Having radiant floor heating installed in your house is a great way to get effective and energy-efficient warmth. Radiant heating systems are especially good ideas for new home construction, but existing homes can also be retro-fit to enjoy their many benefits.
Because radiant heating systems use hydronic (water) power, they have few moving parts and therefore a reduced need for repairs. However, no system can run 100% trouble-free. Here are some of the repairs that radiant floor systems may need. You should only trust repair work to professionals.
Common Radiant Floor Heating Repairs
- Sealing leaks: Any hydronic system is susceptible to leaking, and radiant floor heating is no different. The closed-loop copper or PEX tube system of radiant floor heating makes them highly resistant to corrosion—but not damage from outside stress such as sagging floorboards and cracked stones. Professionals use leak detection systems to locate where the leaks are occurring in the panels and pipes, then create a small penetration to make the repair. The flooring material is replaced once the repair is completed.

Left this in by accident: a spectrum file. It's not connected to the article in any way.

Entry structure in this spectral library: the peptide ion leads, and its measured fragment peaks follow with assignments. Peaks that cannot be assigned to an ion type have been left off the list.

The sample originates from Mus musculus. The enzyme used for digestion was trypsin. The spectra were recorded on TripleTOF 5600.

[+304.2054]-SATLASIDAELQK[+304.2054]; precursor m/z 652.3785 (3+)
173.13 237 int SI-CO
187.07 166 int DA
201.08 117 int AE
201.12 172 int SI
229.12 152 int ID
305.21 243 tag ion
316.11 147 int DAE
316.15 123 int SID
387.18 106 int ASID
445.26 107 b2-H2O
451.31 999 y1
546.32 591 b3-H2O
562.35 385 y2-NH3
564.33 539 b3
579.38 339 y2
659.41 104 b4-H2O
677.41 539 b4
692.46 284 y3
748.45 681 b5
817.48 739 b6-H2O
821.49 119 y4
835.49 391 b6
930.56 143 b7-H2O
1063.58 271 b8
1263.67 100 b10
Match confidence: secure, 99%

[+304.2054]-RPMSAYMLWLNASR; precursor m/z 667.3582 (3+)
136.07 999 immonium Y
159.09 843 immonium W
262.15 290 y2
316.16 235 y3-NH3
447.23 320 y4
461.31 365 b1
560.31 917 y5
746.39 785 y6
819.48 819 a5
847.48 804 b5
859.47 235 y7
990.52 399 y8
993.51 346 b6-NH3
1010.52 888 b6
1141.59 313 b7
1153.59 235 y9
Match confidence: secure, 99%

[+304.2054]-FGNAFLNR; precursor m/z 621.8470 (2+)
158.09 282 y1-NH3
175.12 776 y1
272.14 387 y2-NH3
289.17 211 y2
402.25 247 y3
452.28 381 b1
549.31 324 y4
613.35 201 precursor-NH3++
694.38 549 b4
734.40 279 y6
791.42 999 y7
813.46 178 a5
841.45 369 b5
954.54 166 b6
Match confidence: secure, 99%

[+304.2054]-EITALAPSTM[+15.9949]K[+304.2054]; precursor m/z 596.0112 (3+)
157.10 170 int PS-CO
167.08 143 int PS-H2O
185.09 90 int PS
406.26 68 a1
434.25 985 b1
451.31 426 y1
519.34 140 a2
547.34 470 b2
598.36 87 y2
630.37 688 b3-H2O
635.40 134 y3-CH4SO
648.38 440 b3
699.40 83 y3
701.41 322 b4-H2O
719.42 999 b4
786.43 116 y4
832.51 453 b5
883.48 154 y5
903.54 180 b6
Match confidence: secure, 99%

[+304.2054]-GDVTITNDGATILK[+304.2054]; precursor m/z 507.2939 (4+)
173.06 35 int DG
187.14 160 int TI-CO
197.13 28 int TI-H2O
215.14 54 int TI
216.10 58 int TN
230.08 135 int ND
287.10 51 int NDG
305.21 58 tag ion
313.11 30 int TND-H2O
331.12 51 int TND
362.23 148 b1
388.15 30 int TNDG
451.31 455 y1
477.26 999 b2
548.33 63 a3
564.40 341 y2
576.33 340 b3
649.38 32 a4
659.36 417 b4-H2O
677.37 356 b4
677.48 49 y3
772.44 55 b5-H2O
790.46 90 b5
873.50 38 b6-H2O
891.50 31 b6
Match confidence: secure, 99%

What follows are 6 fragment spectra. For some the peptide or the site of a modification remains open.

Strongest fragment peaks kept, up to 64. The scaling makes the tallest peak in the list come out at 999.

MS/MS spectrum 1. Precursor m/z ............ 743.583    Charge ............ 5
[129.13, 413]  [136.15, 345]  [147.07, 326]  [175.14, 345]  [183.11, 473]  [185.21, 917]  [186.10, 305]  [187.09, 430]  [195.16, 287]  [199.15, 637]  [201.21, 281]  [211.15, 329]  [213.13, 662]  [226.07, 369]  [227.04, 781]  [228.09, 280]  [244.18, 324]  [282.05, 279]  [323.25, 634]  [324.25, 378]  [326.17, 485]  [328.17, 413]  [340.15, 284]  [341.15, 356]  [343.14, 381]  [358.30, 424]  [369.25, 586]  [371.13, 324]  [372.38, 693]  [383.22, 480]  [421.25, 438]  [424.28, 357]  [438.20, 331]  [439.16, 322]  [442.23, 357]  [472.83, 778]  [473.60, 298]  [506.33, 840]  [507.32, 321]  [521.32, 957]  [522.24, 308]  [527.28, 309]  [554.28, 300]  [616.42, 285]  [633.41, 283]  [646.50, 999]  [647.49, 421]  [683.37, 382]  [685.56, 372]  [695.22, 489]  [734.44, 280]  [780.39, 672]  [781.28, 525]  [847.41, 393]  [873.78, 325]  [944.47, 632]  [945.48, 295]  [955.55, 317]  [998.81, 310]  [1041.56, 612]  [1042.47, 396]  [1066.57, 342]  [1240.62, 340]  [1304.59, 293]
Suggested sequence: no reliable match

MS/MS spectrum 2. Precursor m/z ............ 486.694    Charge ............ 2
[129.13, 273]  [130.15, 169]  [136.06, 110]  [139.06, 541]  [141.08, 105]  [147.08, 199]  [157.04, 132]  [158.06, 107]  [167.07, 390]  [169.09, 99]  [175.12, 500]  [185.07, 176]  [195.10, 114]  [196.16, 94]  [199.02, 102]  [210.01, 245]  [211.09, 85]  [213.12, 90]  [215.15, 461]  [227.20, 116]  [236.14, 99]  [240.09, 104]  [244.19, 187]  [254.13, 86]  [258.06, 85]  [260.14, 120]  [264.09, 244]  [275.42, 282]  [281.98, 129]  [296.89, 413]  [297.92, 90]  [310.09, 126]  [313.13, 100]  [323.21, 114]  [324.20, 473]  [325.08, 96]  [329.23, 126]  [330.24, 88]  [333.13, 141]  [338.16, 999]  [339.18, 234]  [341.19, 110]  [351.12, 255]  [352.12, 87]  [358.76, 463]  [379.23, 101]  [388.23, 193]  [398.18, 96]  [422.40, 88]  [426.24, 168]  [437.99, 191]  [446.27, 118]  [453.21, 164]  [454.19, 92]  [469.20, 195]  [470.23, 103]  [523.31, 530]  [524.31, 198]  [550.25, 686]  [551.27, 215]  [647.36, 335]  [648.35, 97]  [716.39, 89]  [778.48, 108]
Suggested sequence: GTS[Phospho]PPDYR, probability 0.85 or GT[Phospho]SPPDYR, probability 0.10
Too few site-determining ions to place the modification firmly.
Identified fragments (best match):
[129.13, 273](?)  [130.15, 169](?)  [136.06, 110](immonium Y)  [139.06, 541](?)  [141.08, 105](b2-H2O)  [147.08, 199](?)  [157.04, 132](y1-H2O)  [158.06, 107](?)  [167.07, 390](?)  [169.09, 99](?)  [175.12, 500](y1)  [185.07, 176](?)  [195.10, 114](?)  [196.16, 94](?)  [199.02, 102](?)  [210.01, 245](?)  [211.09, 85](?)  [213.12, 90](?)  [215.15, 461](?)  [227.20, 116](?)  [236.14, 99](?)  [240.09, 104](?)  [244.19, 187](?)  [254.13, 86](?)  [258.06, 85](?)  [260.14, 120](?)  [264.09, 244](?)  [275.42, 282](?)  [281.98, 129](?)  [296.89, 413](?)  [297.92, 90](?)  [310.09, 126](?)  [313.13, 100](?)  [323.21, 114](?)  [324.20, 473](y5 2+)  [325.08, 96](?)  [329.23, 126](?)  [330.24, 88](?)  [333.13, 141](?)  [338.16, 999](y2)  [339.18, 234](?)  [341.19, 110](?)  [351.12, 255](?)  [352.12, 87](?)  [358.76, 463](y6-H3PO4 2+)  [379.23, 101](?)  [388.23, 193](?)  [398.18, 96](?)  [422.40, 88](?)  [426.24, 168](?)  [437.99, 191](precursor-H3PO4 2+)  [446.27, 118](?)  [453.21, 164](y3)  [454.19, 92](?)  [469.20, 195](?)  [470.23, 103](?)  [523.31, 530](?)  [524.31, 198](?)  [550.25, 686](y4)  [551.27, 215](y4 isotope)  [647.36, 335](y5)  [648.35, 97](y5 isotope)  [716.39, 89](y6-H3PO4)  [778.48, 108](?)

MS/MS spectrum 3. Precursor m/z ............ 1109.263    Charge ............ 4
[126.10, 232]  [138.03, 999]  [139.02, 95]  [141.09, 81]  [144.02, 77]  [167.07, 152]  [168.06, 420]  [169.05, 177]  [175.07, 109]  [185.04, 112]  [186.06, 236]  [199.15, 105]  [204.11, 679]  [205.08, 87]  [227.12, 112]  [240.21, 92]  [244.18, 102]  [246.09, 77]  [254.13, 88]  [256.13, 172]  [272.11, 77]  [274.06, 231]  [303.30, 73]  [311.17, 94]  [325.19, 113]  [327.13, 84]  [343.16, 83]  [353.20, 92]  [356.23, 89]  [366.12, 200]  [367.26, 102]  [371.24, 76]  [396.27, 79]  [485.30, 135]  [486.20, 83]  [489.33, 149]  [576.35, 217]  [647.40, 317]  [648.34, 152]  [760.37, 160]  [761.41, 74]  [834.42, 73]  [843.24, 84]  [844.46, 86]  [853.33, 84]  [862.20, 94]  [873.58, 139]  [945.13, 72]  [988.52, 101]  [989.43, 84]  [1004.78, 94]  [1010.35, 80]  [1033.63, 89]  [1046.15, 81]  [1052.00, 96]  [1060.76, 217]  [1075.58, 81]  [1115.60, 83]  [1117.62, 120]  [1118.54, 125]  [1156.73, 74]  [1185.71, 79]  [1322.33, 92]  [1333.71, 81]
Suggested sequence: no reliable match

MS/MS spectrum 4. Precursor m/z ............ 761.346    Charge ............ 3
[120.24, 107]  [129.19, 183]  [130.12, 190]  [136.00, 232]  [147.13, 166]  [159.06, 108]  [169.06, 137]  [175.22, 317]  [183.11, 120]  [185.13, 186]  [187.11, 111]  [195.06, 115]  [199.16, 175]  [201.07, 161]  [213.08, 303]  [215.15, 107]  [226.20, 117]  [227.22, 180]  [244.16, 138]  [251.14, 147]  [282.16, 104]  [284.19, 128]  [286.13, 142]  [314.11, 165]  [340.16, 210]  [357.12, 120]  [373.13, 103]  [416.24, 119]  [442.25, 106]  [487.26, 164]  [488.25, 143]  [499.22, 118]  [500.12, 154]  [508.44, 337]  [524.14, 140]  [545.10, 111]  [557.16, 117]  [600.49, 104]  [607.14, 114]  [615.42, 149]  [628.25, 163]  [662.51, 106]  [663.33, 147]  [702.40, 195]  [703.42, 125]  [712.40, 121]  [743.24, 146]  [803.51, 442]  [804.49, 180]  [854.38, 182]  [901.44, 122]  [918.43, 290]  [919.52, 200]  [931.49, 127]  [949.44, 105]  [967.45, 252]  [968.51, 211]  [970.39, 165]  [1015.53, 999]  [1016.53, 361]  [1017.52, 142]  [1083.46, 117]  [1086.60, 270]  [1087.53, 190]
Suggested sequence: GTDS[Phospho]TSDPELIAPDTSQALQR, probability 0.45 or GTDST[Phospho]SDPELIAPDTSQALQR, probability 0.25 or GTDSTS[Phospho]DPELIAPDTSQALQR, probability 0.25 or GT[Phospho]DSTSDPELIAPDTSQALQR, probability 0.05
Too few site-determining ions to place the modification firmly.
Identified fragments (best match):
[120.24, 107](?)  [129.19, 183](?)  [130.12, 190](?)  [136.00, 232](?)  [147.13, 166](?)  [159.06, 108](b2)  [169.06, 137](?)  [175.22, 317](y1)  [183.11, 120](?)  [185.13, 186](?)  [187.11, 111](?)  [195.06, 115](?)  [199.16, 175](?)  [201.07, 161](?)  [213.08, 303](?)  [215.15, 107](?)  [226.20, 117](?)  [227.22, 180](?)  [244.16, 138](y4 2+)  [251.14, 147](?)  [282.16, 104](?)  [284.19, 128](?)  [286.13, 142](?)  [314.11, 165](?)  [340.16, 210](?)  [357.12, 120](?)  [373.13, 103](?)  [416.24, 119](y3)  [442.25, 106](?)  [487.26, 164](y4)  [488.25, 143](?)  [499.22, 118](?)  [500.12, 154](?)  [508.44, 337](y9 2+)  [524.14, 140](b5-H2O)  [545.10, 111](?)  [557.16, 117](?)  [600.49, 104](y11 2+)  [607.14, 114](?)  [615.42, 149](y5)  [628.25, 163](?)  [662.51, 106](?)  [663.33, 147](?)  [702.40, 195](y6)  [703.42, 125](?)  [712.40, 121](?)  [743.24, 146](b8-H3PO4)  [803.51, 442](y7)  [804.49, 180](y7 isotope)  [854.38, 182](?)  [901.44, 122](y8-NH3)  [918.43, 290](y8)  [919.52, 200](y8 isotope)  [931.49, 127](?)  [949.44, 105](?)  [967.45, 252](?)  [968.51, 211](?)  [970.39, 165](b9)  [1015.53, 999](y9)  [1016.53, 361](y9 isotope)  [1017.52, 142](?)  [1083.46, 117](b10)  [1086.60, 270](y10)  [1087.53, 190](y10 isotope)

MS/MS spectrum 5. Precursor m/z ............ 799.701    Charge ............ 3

- Replacing damaged tiles/panels: Sometimes, improper installation of radiant floor heating will place material over the pipes that cannot properly absorb the amount of heat the system produces. This will eventually cause damage to the floor, such as cracking and warping. Repairs (preferably from a different company than did the poor installation) will replace the damaged tiles/panels with proper ones that will work with the system.
- Replacing damaged mixing valves: The mixing valve on the hot water tank for radiant heating thermostatically controls the water temperature sent through the pipes. If it malfunctions, it can lead to insufficient heating, or heating that is so high it begins to damage the floor material (see above). In most cases, you will need a professional to replace the mixing valve so you get the proper temperature control.
You should definitely avoid do-it-yourself techniques with radiant floor heating. If you try to rip up wood floors or stone floors to get at the piping, you will most likely do further damage, both to the floor and to the heating system. Technicians with precision tools can take care of this work for you fast and effectively.